On the eve of Turkey's election, only Erdogan gets TV time

Turkish President Tayyip Erdogan.Photo: Reuters
President Recep Tayyip Erdogan’s biggest rival appealed to a massive rally in Istanbul in the campaign’s final hours. You just wouldn’t know it watching state television.


Muharrem Ince, a 54-year-old former physics teacher, addressed what his CHP party claimed was a crowd of 4 million in the Maltepe district on the Asian side of the Bosporus. But the government’s TRT Haber stayed with its regular programming, interrupting it only when Erdogan addressed smaller groups in his travels around Istanbul.


Both candidates focused on getting out the vote. For the incumbent, scoring more than 50 percent would eliminate the need for a runoff and install him in a newly powerful post of president, extending a rule that began in 2003. The opposition’s aim is to force a second round in two weeks.


Ince portrayed Sunday’s decision as a stark choice for voters anxious for change, particularly as the economy sputters. “If Erdogan wins tomorrow evening, panic will return to markets and interest rates will rise. Your phones will continue to be wiretapped,” Ince said. “If Ince wins, the lira will appreciate, interest rates will fall.”


Shortly after he began, Ince was given a piece of paper by an aide on the platform. Reading from the note, Ince said one of the live broadcast feeds through a government-run satellite was down, calling it “sabotage” by Erdogan and his allies, repeating a claim the party has made over unfair media coverage.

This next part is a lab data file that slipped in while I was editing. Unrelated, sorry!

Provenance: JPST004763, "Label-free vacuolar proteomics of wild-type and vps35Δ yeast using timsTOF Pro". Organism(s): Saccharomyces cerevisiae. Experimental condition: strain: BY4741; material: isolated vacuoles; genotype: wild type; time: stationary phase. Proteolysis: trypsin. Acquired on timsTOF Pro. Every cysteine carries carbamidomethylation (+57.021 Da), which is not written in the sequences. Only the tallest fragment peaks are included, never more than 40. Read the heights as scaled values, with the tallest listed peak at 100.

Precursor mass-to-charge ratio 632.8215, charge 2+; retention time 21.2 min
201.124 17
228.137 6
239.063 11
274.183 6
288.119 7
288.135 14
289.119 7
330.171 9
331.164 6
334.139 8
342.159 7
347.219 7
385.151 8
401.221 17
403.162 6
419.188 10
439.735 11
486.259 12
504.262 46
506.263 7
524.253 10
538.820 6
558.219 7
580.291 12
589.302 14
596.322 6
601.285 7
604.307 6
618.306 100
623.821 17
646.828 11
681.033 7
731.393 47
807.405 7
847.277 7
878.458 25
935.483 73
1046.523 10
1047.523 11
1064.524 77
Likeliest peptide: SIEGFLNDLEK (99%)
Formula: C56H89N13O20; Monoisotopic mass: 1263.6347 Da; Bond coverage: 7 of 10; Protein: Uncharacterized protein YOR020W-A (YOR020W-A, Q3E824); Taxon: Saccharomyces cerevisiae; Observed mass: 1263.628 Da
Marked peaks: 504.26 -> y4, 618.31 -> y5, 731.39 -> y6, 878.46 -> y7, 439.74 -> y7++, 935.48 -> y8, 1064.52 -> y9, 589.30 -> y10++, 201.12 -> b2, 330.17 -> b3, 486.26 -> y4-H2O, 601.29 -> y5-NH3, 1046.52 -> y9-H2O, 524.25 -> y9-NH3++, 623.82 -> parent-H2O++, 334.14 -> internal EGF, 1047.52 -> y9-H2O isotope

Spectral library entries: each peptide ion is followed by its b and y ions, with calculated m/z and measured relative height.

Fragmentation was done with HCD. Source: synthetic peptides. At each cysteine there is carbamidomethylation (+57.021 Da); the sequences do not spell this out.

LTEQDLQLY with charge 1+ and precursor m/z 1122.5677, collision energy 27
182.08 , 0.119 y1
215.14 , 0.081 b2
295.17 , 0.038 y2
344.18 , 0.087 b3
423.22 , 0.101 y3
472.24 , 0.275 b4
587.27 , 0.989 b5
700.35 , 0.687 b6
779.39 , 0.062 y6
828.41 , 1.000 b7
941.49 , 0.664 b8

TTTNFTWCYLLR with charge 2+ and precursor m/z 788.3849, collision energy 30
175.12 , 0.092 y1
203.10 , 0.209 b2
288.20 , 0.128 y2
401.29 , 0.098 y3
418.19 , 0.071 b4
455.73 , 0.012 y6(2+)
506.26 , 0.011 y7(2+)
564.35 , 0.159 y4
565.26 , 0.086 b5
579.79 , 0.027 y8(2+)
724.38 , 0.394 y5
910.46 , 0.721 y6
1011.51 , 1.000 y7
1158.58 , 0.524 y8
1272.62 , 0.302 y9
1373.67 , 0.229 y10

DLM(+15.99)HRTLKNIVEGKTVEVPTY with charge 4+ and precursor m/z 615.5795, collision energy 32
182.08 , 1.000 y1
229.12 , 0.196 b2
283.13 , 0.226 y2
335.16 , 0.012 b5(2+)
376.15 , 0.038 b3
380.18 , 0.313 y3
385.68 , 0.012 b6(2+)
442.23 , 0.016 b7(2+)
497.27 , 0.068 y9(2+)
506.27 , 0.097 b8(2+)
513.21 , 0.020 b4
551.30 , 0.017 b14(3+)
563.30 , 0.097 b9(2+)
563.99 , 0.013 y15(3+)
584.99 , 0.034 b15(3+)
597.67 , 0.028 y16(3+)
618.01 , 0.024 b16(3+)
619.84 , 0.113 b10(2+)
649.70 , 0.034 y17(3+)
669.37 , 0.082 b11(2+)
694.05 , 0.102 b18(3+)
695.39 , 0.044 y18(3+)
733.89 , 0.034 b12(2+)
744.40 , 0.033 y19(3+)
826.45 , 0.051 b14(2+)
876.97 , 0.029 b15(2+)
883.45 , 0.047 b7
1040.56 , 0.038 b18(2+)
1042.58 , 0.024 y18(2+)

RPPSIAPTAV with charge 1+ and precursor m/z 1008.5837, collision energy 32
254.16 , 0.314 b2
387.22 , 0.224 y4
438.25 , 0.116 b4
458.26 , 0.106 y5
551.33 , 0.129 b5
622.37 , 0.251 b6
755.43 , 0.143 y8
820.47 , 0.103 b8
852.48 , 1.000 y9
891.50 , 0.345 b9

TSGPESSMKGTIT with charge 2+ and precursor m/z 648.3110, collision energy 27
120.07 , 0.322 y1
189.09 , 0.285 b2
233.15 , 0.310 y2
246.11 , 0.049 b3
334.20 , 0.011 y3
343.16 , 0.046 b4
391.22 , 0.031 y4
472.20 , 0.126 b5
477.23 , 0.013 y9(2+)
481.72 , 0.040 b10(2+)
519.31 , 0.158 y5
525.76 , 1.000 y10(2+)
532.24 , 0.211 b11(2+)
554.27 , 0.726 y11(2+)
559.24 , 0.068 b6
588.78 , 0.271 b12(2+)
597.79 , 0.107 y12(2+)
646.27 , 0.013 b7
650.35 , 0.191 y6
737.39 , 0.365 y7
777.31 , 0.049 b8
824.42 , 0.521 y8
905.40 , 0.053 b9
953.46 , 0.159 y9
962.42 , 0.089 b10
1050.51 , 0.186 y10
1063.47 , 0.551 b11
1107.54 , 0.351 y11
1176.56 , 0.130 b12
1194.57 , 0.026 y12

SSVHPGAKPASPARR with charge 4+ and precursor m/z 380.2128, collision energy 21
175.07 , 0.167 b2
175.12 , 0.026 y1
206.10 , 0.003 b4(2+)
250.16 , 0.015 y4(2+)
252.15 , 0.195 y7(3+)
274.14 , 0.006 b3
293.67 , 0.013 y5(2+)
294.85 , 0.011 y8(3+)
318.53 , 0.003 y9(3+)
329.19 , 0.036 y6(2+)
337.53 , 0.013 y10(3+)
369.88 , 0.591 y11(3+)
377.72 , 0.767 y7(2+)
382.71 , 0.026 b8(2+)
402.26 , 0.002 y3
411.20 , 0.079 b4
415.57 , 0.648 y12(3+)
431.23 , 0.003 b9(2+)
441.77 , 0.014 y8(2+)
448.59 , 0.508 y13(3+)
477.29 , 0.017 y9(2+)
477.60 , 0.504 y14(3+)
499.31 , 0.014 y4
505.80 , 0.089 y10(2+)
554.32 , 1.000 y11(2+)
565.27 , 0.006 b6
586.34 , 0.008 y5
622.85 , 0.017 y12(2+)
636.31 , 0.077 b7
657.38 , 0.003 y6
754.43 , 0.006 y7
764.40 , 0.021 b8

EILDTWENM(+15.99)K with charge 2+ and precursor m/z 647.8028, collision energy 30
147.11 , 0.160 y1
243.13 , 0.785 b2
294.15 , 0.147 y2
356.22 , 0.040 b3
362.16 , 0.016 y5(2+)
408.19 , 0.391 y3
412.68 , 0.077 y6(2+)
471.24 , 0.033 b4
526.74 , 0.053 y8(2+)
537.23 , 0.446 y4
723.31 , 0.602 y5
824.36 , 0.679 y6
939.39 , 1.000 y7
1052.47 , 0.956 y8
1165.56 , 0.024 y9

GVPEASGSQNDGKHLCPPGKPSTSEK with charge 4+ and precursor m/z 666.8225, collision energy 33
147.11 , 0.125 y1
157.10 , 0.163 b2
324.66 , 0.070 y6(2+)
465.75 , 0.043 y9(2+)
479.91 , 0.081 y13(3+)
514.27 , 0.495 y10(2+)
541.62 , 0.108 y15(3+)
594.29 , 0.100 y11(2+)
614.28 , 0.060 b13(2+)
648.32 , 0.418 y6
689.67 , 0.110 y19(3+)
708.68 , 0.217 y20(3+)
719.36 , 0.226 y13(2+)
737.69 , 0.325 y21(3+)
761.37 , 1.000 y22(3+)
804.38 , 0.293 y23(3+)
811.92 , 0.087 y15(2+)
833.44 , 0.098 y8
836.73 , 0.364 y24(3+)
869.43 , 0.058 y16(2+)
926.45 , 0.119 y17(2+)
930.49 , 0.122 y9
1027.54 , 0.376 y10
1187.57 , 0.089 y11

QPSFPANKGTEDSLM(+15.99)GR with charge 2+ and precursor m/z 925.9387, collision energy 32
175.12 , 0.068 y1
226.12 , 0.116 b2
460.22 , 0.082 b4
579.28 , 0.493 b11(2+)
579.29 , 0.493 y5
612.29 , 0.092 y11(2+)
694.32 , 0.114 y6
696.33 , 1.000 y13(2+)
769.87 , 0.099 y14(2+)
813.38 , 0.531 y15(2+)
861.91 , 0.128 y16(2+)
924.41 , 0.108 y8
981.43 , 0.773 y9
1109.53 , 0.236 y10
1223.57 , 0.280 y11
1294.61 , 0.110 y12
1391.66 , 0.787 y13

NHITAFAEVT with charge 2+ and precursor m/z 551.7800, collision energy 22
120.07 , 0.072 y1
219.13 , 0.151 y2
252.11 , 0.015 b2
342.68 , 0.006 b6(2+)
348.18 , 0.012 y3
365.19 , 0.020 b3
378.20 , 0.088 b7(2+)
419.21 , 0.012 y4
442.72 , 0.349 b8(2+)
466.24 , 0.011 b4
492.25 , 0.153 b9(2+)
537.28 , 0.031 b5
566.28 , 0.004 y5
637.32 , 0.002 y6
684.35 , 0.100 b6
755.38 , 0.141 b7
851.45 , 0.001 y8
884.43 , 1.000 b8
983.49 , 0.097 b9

Media Mismatch

On Friday, Ilhan Tasci, a CHP-appointed member of TV watchdog RTUK, said Erdogan and his allies got 181 hours of air time from TRT channels, compared with just under 16 hours for Ince and his backers.


“Erdogan, you’re going away. For two minutes, be a man and go like a man,” said Ince, whose Istanbul event was the third in three days to attract a massive crowd, following rallies in Izmir and Ankara.


Roughly 55 kilometers (34 miles) to the west on Istanbul’s European side, Erdogan, 64, was focused on galvanizing the ruling AK Party’s grass roots organization. Erdogan said no one should take victory for granted.


“Take your relatives and friends to the ballot box. Any lethargy there, God forbid, would put us into trouble,” Erdogan told thousands in Esenyurt district on Istanbul’s European side.


Electioneering was to end at 6 p.m. local time Saturday.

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